Dallas Attracts a Flock of Luxury Restaurants

Dallas Attracts a Flock of Luxury Restaurants

The crowds that flock to Highland Park Village crave luxury. At this open-air mall in suburban Dallas, they park their Porsches, carry Yves Saint Laurent handbags, flit in and out of Audemars Piguet, and stop for brunch at Sadelle’s, Major Food’s chic new deli Group in New York.

Sadelle’s has been open for a little over a year, and it’s not uncommon for the place to be packed on a Tuesday afternoon when well-dressed patrons are sipping mimosa and $18 pork in a blanket and $85 latkes with salmon and Eat Osetra caviar. Even the sugar for the coffee is served in Le Creuset’s tiny Dutch ovens.

Dallas has long had a reputation for living big, an image based on oil monies and the vast expanses of ranch land featured in the television series of the same name. But today, the city is experiencing a resurgence of new developments, new residents, new affluence — and a dining scene that’s being beefed up by the arrival of several top-notch national restaurant groups, all eager to feed the party.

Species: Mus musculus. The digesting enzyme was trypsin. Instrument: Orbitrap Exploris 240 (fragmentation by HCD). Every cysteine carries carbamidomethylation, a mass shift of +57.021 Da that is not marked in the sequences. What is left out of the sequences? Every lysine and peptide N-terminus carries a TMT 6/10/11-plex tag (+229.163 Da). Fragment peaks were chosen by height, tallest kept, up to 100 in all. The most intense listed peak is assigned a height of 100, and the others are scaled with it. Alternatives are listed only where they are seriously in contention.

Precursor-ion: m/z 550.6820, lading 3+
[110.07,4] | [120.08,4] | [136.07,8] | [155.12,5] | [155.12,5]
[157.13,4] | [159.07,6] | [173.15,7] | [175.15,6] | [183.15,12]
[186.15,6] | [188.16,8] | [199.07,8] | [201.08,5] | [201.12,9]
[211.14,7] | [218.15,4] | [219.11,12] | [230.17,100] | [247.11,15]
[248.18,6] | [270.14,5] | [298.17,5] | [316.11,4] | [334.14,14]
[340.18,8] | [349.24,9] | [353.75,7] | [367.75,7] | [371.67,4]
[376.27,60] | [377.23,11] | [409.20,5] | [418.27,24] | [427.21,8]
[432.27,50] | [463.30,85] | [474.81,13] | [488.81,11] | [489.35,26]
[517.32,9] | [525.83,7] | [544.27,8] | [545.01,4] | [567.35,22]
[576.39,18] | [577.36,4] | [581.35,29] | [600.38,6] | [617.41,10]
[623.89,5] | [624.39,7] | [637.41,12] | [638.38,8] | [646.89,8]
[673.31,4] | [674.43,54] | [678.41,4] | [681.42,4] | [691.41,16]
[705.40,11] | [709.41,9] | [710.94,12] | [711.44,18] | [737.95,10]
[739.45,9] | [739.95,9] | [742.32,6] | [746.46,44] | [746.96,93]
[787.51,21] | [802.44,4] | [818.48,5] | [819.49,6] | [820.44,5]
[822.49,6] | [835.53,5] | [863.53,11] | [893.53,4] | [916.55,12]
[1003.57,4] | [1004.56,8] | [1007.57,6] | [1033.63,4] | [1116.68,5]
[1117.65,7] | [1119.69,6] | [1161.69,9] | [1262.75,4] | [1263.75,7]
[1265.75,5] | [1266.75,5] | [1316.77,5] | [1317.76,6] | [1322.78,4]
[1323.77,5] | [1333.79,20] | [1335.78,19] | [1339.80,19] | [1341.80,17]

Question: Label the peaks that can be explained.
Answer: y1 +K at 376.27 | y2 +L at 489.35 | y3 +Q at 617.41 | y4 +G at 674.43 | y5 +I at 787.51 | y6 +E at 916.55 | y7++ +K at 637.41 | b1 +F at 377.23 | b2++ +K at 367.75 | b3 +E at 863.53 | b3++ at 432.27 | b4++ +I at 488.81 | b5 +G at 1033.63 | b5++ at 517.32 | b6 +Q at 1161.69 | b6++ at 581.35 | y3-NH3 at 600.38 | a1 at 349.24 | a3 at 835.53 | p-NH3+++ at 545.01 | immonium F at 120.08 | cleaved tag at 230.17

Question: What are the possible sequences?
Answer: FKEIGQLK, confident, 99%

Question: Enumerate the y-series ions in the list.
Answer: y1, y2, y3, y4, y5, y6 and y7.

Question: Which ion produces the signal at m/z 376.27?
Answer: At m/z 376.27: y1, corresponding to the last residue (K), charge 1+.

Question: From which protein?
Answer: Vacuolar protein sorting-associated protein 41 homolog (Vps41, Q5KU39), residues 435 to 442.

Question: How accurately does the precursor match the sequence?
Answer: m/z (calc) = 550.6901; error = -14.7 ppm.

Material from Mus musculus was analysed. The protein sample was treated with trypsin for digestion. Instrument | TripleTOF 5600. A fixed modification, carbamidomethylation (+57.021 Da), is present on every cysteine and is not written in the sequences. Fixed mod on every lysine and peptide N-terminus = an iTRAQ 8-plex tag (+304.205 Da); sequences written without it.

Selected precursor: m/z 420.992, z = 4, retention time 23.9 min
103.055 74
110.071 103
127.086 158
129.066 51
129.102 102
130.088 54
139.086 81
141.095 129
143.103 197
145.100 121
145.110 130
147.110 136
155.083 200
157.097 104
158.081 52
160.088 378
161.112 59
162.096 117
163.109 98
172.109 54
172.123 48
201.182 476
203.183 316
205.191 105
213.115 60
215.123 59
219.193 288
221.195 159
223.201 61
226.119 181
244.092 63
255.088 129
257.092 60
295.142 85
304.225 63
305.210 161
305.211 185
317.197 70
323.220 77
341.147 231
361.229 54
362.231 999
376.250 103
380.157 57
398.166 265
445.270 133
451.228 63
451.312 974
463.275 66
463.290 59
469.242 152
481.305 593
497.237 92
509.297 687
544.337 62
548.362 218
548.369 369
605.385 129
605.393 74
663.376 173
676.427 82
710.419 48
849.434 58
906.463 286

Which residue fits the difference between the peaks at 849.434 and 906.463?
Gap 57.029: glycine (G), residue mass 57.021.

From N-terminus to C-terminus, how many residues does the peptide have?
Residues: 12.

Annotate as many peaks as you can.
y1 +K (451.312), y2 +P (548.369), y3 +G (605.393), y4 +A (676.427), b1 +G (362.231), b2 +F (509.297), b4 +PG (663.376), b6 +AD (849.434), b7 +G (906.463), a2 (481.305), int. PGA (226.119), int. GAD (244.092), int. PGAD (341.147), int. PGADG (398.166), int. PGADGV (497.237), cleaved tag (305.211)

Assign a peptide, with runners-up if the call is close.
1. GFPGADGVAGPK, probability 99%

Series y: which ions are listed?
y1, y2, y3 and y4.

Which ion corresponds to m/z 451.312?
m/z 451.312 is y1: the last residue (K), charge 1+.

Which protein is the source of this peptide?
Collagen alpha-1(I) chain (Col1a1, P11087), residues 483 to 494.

These companies are giving Dallas the kind of attention they previously gave to tourist spots like Las Vegas and Miami. In the last two years or so local outposts have been established by STK, RH, Komodo, La Neta Cocina y Lounge and even Nusr-Et, the Salt Bae Steakhouse. Major Food Group opened a branch of its maximalist Italian restaurant Carbone in Dallas last year and says it has even bigger ambitions in the city.

The local rumor mill is buzzing with speculation about the next possible imports — names like Joe’s Stone Crab of Miami (which said it has no such plan) or Ralph Lauren’s Polo Bar (which didn’t respond to requests for comment) and Pastis (it said , these are “preliminary talks” about a room) from New York City.